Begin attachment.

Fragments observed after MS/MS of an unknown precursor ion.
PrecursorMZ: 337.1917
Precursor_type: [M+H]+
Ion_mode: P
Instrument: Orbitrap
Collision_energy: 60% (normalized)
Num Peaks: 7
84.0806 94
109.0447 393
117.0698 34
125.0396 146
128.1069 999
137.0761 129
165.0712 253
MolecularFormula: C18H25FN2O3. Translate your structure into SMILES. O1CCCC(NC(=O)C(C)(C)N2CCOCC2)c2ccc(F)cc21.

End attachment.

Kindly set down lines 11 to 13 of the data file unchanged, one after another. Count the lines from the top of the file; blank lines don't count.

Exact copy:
125.0396 146
128.1069 999
137.0761 129